Alaska’s lakes are an integral part of the natural and economic beauty of the state. These lakes provide stunning views for visitors and serve as a hub for local businesses that rely on their resources. Alaska’s lakes are crucial for sustaining commercial fisheries and fueling sport fishing.
Here are 12 of the most beautiful mountain lakes in Alaska.
1. Lake Clark: The Wildlife Sanctuary
Lake Clark is a special lake in Lake Clark National Park and Preserve, known for its diverse wildlife and plants. Over 22,000 tourists flock to this area each year. The tourists are eager to witness the breathtaking scenery and abundant wildlife, which includes bald eagles and brown bears. The lake is also popular for its sport fishing opportunities. To visit Lake Clark National Park and Preserve, you’ll need to take a small plane or float plane because there are no roads. The park is popular during the summer months. The region offers a variety of outdoor activities, including backpacking, trekking, rafting, kayaking, wildlife watching, and fishing.
2. Kenai Lake: The Zigzag Marvel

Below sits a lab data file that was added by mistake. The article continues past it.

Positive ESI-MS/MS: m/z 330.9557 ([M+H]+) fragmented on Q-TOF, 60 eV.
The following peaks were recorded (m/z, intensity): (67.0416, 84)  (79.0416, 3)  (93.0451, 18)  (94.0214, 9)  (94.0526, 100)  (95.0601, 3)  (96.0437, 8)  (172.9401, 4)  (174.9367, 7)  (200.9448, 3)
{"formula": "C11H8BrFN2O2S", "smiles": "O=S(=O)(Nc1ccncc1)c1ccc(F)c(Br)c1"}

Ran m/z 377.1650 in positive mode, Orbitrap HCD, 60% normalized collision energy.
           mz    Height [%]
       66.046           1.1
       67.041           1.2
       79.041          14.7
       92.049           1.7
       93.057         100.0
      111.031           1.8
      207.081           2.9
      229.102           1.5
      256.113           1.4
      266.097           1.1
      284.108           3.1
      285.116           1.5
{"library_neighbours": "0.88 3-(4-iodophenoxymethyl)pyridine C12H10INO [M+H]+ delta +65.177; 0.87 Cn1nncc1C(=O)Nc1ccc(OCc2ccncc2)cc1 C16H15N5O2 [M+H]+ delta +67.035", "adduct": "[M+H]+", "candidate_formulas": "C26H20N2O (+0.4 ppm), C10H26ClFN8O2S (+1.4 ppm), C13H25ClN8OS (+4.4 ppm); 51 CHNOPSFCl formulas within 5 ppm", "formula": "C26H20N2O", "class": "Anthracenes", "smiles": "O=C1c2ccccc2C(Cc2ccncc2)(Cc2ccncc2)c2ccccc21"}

Kenai Lake is a stunning location in the Kenai Peninsula of Alaska. The zigzag shape, turquoise waters, and snow-capped mountains are popular features of the lake. The lake is quite sizable at 22 miles and 21.58 square miles in area. Glacial silt causes a beautiful blue-green color to form when glaciers melt and mix with the earth.
3. Skilak Lake: The Recreational Retreat
Skilak Lake is a beloved spot for nature lovers on the Kenai Peninsula in Alaska. The Skilak Glacier feeds the Skilak Lake, a part of the Kenai River system. You can access the lake via the Skilak Lake Loop Road, which connects to the Sterling Highway. The Kenai National Wildlife Refuge manages the lake. Skilak Lake is renowned for its peaceful ambiance, breathtaking views, and crystal-clear water with a rocky, uneven bottom.
4. Mendenhall Lake: The Glacial Beauty
Mendenhall Lake is a beautiful proglacial lake in the Mendenhall Valley, close to the Mendenhall Glacier in the Tongass National Forest of Southeast Alaska. The glacier’s retreat caused the formation of the approximately 1.5 miles long beautiful proglacial lake in the Mendenhall Valley. The lake perfectly reflects the greenery and glacier, making it a cherished sight.
5. Wonder Lake: The Scenic Splendor
Wonder Lake in Denali National Park offers stunning views of Denali Mountain. With a summit elevation of 20,310 feet (6,190 m) above sea level, you can admire the mountain’s reflection in the calm waters of the 15.49 km² lake without obstructions.